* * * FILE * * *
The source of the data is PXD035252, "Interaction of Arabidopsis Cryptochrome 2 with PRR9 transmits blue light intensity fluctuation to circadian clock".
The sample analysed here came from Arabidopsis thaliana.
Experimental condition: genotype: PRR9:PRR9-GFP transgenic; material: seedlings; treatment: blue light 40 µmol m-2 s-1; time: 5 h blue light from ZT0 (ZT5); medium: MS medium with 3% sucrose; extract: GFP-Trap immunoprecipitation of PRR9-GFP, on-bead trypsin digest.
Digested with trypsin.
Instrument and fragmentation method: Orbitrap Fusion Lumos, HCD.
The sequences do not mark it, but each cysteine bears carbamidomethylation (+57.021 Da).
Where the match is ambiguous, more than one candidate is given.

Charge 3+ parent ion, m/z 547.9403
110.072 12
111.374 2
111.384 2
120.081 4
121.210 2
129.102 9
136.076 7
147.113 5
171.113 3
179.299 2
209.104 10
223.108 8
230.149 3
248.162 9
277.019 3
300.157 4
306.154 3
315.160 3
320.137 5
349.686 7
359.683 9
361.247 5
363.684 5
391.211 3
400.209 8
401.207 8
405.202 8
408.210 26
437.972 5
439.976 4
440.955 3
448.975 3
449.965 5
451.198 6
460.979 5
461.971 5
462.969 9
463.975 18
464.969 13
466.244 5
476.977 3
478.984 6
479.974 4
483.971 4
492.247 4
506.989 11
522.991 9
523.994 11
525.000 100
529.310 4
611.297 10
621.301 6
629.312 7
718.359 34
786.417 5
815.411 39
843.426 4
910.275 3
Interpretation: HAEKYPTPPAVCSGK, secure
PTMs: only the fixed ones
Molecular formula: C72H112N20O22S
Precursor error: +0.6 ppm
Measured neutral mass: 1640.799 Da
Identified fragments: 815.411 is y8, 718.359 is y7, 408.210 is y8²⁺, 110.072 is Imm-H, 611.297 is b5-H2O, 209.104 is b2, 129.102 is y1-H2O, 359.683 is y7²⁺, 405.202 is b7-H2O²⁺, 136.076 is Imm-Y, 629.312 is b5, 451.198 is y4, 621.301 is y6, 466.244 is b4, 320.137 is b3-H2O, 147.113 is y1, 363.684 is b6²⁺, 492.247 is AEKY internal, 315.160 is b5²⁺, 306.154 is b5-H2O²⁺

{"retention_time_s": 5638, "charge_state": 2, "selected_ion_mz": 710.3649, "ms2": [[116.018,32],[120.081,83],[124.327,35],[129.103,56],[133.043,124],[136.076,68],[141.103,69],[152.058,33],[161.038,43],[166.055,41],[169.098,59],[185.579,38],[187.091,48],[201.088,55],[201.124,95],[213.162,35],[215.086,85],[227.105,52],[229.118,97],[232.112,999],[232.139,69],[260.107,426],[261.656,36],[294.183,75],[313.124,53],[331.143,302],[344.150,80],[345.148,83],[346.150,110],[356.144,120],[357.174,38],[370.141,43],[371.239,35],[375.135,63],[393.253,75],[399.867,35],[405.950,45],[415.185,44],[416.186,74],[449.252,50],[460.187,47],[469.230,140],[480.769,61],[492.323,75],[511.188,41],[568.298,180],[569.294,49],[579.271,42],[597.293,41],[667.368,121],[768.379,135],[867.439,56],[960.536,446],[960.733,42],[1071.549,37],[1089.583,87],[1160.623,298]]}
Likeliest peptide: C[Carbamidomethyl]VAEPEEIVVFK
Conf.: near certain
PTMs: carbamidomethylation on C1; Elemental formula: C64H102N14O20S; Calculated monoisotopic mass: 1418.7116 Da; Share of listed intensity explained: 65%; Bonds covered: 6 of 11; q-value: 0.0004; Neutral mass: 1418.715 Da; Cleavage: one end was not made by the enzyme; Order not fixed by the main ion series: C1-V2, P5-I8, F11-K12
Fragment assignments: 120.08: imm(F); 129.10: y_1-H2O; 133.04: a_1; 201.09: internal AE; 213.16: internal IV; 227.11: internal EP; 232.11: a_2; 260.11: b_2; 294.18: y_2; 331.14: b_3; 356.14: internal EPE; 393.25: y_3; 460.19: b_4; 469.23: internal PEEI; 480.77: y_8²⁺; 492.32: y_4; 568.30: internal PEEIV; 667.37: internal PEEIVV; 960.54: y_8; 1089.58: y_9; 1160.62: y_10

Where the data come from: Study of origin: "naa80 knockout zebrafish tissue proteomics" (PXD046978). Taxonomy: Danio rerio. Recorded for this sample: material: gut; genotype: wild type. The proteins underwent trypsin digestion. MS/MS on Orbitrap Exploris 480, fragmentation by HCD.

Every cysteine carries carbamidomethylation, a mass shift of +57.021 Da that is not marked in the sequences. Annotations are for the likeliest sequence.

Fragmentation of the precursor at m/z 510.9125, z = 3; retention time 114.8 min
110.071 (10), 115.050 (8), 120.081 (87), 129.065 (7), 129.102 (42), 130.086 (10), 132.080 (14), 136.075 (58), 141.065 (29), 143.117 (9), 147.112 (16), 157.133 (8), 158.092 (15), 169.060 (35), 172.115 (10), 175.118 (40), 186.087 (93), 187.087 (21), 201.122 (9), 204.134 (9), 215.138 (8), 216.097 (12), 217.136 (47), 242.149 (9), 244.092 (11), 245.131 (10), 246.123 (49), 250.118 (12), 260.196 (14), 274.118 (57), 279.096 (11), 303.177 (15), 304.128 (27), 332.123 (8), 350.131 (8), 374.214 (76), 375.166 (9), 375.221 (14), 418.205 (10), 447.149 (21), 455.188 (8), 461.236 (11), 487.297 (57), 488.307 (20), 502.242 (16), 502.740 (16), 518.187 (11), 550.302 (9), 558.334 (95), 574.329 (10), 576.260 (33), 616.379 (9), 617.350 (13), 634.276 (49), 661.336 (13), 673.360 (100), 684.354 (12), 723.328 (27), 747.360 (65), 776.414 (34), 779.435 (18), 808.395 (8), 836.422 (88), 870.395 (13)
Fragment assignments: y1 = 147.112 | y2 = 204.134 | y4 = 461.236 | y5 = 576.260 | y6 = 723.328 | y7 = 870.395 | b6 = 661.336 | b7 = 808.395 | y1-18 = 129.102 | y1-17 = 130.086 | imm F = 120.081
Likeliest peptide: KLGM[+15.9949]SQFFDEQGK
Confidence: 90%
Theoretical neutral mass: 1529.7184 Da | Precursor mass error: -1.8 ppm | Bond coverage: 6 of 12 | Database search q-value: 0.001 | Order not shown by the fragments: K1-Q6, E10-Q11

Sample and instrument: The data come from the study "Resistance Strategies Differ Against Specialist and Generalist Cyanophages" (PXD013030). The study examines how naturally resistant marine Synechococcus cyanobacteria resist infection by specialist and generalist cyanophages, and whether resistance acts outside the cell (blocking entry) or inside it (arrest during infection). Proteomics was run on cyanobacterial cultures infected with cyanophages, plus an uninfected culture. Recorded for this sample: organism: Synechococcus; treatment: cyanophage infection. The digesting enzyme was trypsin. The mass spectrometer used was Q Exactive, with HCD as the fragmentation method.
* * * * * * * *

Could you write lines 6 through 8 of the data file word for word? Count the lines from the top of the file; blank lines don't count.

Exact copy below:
The sequences do not mark it, but each cysteine bears carbamidomethylation (+57.021 Da).
Where the match is ambiguous, more than one candidate is given.

Charge 3+ parent ion, m/z 547.9403